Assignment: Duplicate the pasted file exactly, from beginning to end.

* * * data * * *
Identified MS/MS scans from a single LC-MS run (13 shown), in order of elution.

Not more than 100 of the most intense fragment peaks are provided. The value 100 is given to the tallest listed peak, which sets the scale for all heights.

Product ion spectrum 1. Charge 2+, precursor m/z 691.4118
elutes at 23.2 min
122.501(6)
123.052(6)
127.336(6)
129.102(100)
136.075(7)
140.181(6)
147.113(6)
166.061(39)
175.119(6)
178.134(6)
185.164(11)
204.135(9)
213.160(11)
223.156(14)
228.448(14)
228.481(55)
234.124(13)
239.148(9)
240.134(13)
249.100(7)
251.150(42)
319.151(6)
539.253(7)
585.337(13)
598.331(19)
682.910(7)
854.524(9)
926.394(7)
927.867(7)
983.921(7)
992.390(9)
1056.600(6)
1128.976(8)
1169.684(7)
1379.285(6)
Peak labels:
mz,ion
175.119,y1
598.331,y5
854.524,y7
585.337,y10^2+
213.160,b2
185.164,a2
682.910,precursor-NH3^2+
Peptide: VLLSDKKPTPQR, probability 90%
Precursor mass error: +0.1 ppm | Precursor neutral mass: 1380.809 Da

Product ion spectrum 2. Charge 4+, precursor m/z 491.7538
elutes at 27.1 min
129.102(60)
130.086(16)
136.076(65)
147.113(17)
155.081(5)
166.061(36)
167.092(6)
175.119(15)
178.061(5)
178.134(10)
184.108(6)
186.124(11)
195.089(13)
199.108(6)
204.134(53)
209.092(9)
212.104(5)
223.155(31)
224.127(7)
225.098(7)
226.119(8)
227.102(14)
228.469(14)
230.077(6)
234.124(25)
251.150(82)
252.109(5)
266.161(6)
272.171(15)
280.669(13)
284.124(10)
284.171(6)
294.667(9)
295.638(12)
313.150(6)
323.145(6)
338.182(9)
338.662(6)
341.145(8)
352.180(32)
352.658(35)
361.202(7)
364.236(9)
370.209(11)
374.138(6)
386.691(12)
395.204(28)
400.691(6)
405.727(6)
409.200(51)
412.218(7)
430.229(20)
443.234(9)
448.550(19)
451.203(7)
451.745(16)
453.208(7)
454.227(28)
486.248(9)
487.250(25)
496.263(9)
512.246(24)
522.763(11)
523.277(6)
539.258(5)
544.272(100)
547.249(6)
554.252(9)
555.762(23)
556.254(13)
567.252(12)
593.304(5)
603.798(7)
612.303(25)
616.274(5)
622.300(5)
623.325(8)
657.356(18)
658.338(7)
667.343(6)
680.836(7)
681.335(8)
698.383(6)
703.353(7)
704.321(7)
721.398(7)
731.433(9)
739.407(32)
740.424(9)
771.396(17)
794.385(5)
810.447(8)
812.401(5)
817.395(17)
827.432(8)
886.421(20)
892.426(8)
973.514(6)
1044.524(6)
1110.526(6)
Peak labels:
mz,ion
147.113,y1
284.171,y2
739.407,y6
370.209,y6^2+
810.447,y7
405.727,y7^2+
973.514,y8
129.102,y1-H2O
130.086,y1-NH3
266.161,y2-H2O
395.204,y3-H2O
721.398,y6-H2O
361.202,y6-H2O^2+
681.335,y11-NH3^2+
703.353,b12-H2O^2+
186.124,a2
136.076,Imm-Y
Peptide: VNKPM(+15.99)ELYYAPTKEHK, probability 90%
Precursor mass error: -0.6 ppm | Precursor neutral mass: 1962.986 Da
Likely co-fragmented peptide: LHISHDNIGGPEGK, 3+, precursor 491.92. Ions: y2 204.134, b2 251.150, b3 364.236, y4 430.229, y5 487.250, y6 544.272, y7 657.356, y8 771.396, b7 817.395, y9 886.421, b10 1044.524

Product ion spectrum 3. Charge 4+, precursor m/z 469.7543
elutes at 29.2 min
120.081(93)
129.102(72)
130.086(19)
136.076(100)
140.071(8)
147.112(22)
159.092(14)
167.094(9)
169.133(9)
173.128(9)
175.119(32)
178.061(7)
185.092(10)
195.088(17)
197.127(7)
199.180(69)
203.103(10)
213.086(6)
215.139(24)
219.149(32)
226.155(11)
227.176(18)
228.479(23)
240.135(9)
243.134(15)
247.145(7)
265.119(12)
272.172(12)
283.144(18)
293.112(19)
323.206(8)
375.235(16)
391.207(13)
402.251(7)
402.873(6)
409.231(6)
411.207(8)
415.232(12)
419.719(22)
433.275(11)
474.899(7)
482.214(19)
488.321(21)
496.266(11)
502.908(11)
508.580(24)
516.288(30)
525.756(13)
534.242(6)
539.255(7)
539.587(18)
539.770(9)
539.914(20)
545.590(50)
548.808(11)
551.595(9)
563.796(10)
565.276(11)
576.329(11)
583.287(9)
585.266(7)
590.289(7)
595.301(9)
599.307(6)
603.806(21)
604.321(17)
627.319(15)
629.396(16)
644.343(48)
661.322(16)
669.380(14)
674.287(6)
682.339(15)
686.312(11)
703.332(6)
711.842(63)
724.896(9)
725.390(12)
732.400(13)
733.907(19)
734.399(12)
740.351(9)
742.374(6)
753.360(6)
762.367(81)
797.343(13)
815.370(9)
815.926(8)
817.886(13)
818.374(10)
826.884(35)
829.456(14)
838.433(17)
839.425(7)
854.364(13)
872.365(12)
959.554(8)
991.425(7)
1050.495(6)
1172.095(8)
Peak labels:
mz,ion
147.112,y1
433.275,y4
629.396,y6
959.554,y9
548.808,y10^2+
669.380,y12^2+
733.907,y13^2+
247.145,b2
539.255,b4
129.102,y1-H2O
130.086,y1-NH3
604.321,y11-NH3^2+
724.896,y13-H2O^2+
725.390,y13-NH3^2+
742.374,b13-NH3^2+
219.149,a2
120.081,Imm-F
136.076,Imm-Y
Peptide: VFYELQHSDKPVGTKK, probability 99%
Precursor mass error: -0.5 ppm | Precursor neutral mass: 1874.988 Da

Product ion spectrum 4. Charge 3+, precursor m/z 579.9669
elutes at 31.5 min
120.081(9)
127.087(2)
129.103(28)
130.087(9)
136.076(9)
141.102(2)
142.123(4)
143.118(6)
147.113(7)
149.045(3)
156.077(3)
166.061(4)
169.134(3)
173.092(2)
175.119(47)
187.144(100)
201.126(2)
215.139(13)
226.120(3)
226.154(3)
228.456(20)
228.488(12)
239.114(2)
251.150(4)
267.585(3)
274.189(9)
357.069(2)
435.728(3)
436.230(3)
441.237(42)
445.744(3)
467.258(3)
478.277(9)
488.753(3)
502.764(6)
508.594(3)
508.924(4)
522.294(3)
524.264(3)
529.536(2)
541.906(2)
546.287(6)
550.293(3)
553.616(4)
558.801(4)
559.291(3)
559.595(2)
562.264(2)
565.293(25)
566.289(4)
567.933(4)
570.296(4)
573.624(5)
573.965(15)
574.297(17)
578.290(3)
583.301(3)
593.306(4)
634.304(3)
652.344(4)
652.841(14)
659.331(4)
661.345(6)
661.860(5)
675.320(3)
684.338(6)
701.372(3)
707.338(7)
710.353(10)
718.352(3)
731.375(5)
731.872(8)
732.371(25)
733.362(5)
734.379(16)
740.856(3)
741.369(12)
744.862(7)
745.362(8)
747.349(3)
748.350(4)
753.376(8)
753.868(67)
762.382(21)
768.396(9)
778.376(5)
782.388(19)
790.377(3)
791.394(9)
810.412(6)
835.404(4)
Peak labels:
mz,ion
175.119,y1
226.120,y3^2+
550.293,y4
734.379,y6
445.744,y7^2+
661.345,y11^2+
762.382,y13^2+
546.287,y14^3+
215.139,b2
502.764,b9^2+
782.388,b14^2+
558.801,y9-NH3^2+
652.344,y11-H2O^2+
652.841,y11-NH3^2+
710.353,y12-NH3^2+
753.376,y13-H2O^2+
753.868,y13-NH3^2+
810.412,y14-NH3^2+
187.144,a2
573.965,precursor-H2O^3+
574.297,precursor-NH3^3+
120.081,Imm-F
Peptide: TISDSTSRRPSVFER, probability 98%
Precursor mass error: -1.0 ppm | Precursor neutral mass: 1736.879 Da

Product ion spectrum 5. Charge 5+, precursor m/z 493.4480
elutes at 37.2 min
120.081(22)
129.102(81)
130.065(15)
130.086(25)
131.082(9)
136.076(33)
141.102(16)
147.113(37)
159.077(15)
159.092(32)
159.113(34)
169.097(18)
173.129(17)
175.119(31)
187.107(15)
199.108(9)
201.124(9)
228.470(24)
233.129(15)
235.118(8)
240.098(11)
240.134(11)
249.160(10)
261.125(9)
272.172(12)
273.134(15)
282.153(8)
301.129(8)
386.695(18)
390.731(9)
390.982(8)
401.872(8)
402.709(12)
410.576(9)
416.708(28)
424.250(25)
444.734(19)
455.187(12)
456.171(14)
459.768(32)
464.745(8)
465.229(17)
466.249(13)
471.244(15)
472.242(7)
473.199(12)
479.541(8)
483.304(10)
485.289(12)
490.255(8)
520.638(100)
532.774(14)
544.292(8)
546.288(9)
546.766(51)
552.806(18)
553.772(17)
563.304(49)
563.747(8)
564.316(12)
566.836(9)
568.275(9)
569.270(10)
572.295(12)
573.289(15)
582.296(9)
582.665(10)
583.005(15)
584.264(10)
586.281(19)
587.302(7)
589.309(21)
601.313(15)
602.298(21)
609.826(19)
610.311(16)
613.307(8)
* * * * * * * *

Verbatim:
Identified MS/MS scans from a single LC-MS run (13 shown), in order of elution.

Not more than 100 of the most intense fragment peaks are provided. The value 100 is given to the tallest listed peak, which sets the scale for all heights.

Product ion spectrum 1. Charge 2+, precursor m/z 691.4118
elutes at 23.2 min
122.501(6)
123.052(6)
127.336(6)
129.102(100)
136.075(7)
140.181(6)
147.113(6)
166.061(39)
175.119(6)
178.134(6)
185.164(11)
204.135(9)
213.160(11)
223.156(14)
228.448(14)
228.481(55)
234.124(13)
239.148(9)
240.134(13)
249.100(7)
251.150(42)
319.151(6)
539.253(7)
585.337(13)
598.331(19)
682.910(7)
854.524(9)
926.394(7)
927.867(7)
983.921(7)
992.390(9)
1056.600(6)
1128.976(8)
1169.684(7)
1379.285(6)
Peak labels:
mz,ion
175.119,y1
598.331,y5
854.524,y7
585.337,y10^2+
213.160,b2
185.164,a2
682.910,precursor-NH3^2+
Peptide: VLLSDKKPTPQR, probability 90%
Precursor mass error: +0.1 ppm | Precursor neutral mass: 1380.809 Da

Product ion spectrum 2. Charge 4+, precursor m/z 491.7538
elutes at 27.1 min
129.102(60)
130.086(16)
136.076(65)
147.113(17)
155.081(5)
166.061(36)
167.092(6)
175.119(15)
178.061(5)
178.134(10)
184.108(6)
186.124(11)
195.089(13)
199.108(6)
204.134(53)
209.092(9)
212.104(5)
223.155(31)
224.127(7)
225.098(7)
226.119(8)
227.102(14)
228.469(14)
230.077(6)
234.124(25)
251.150(82)
252.109(5)
266.161(6)
272.171(15)
280.669(13)
284.124(10)
284.171(6)
294.667(9)
295.638(12)
313.150(6)
323.145(6)
338.182(9)
338.662(6)
341.145(8)
352.180(32)
352.658(35)
361.202(7)
364.236(9)
370.209(11)
374.138(6)
386.691(12)
395.204(28)
400.691(6)
405.727(6)
409.200(51)
412.218(7)
430.229(20)
443.234(9)
448.550(19)
451.203(7)
451.745(16)
453.208(7)
454.227(28)
486.248(9)
487.250(25)
496.263(9)
512.246(24)
522.763(11)
523.277(6)
539.258(5)
544.272(100)
547.249(6)
554.252(9)
555.762(23)
556.254(13)
567.252(12)
593.304(5)
603.798(7)
612.303(25)
616.274(5)
622.300(5)
623.325(8)
657.356(18)
658.338(7)
667.343(6)
680.836(7)
681.335(8)
698.383(6)
703.353(7)
704.321(7)
721.398(7)
731.433(9)
739.407(32)
740.424(9)
771.396(17)
794.385(5)
810.447(8)
812.401(5)
817.395(17)
827.432(8)
886.421(20)
892.426(8)
973.514(6)
1044.524(6)
1110.526(6)
Peak labels:
mz,ion
147.113,y1
284.171,y2
739.407,y6
370.209,y6^2+
810.447,y7
405.727,y7^2+
973.514,y8
129.102,y1-H2O
130.086,y1-NH3
266.161,y2-H2O
395.204,y3-H2O
721.398,y6-H2O
361.202,y6-H2O^2+
681.335,y11-NH3^2+
703.353,b12-H2O^2+
186.124,a2
136.076,Imm-Y
Peptide: VNKPM(+15.99)ELYYAPTKEHK, probability 90%
Precursor mass error: -0.6 ppm | Precursor neutral mass: 1962.986 Da
Likely co-fragmented peptide: LHISHDNIGGPEGK, 3+, precursor 491.92. Ions: y2 204.134, b2 251.150, b3 364.236, y4 430.229, y5 487.250, y6 544.272, y7 657.356, y8 771.396, b7 817.395, y9 886.421, b10 1044.524

Product ion spectrum 3. Charge 4+, precursor m/z 469.7543
elutes at 29.2 min
120.081(93)
129.102(72)
130.086(19)
136.076(100)
140.071(8)
147.112(22)
159.092(14)
167.094(9)
169.133(9)
173.128(9)
175.119(32)
178.061(7)
185.092(10)
195.088(17)
197.127(7)
199.180(69)
203.103(10)
213.086(6)
215.139(24)
219.149(32)
226.155(11)
227.176(18)
228.479(23)
240.135(9)
243.134(15)
247.145(7)
265.119(12)
272.172(12)
283.144(18)
293.112(19)
323.206(8)
375.235(16)
391.207(13)
402.251(7)
402.873(6)
409.231(6)
411.207(8)
415.232(12)
419.719(22)
433.275(11)
474.899(7)
482.214(19)
488.321(21)
496.266(11)
502.908(11)
508.580(24)
516.288(30)
525.756(13)
534.242(6)
539.255(7)
539.587(18)
539.770(9)
539.914(20)
545.590(50)
548.808(11)
551.595(9)
563.796(10)
565.276(11)
576.329(11)
583.287(9)
585.266(7)
590.289(7)
595.301(9)
599.307(6)
603.806(21)
604.321(17)
627.319(15)
629.396(16)
644.343(48)
661.322(16)
669.380(14)
674.287(6)
682.339(15)
686.312(11)
703.332(6)
711.842(63)
724.896(9)
725.390(12)
732.400(13)
733.907(19)
734.399(12)
740.351(9)
742.374(6)
753.360(6)
762.367(81)
797.343(13)
815.370(9)
815.926(8)
817.886(13)
818.374(10)
826.884(35)
829.456(14)
838.433(17)
839.425(7)
854.364(13)
872.365(12)
959.554(8)
991.425(7)
1050.495(6)
1172.095(8)
Peak labels:
mz,ion
147.112,y1
433.275,y4
629.396,y6
959.554,y9
548.808,y10^2+
669.380,y12^2+
733.907,y13^2+
247.145,b2
539.255,b4
129.102,y1-H2O
130.086,y1-NH3
604.321,y11-NH3^2+
724.896,y13-H2O^2+
725.390,y13-NH3^2+
742.374,b13-NH3^2+
219.149,a2
120.081,Imm-F
136.076,Imm-Y
Peptide: VFYELQHSDKPVGTKK, probability 99%
Precursor mass error: -0.5 ppm | Precursor neutral mass: 1874.988 Da

Product ion spectrum 4. Charge 3+, precursor m/z 579.9669
elutes at 31.5 min
120.081(9)
127.087(2)
129.103(28)
130.087(9)
136.076(9)
141.102(2)
142.123(4)
143.118(6)
147.113(7)
149.045(3)
156.077(3)
166.061(4)
169.134(3)
173.092(2)
175.119(47)
187.144(100)
201.126(2)
215.139(13)
226.120(3)
226.154(3)
228.456(20)
228.488(12)
239.114(2)
251.150(4)
267.585(3)
274.189(9)
357.069(2)
435.728(3)
436.230(3)
441.237(42)
445.744(3)
467.258(3)
478.277(9)
488.753(3)
502.764(6)
508.594(3)
508.924(4)
522.294(3)
524.264(3)
529.536(2)
541.906(2)
546.287(6)
550.293(3)
553.616(4)
558.801(4)
559.291(3)
559.595(2)
562.264(2)
565.293(25)
566.289(4)
567.933(4)
570.296(4)
573.624(5)
573.965(15)
574.297(17)
578.290(3)
583.301(3)
593.306(4)
634.304(3)
652.344(4)
652.841(14)
659.331(4)
661.345(6)
661.860(5)
675.320(3)
684.338(6)
701.372(3)
707.338(7)
710.353(10)
718.352(3)
731.375(5)
731.872(8)
732.371(25)
733.362(5)
734.379(16)
740.856(3)
741.369(12)
744.862(7)
745.362(8)
747.349(3)
748.350(4)
753.376(8)
753.868(67)
762.382(21)
768.396(9)
778.376(5)
782.388(19)
790.377(3)
791.394(9)
810.412(6)
835.404(4)
Peak labels:
mz,ion
175.119,y1
226.120,y3^2+
550.293,y4
734.379,y6
445.744,y7^2+
661.345,y11^2+
762.382,y13^2+
546.287,y14^3+
215.139,b2
502.764,b9^2+
782.388,b14^2+
558.801,y9-NH3^2+
652.344,y11-H2O^2+
652.841,y11-NH3^2+
710.353,y12-NH3^2+
753.376,y13-H2O^2+
753.868,y13-NH3^2+
810.412,y14-NH3^2+
187.144,a2
573.965,precursor-H2O^3+
574.297,precursor-NH3^3+
120.081,Imm-F
Peptide: TISDSTSRRPSVFER, probability 98%
Precursor mass error: -1.0 ppm | Precursor neutral mass: 1736.879 Da

Product ion spectrum 5. Charge 5+, precursor m/z 493.4480
elutes at 37.2 min
120.081(22)
129.102(81)
130.065(15)
130.086(25)
131.082(9)
136.076(33)
141.102(16)
147.113(37)
159.077(15)
159.092(32)
159.113(34)
169.097(18)
173.129(17)
175.119(31)
187.107(15)
199.108(9)
201.124(9)
228.470(24)
233.129(15)
235.118(8)
240.098(11)
240.134(11)
249.160(10)
261.125(9)
272.172(12)
273.134(15)
282.153(8)
301.129(8)
386.695(18)
390.731(9)
390.982(8)
401.872(8)
402.709(12)
410.576(9)
416.708(28)
424.250(25)
444.734(19)
455.187(12)
456.171(14)
459.768(32)
464.745(8)
465.229(17)
466.249(13)
471.244(15)
472.242(7)
473.199(12)
479.541(8)
483.304(10)
485.289(12)
490.255(8)
520.638(100)
532.774(14)
544.292(8)
546.288(9)
546.766(51)
552.806(18)
553.772(17)
563.304(49)
563.747(8)
564.316(12)
566.836(9)
568.275(9)
569.270(10)
572.295(12)
573.289(15)
582.296(9)
582.665(10)
583.005(15)
584.264(10)
586.281(19)
587.302(7)
589.309(21)
601.313(15)
602.298(21)
609.826(19)
610.311(16)
613.307(8)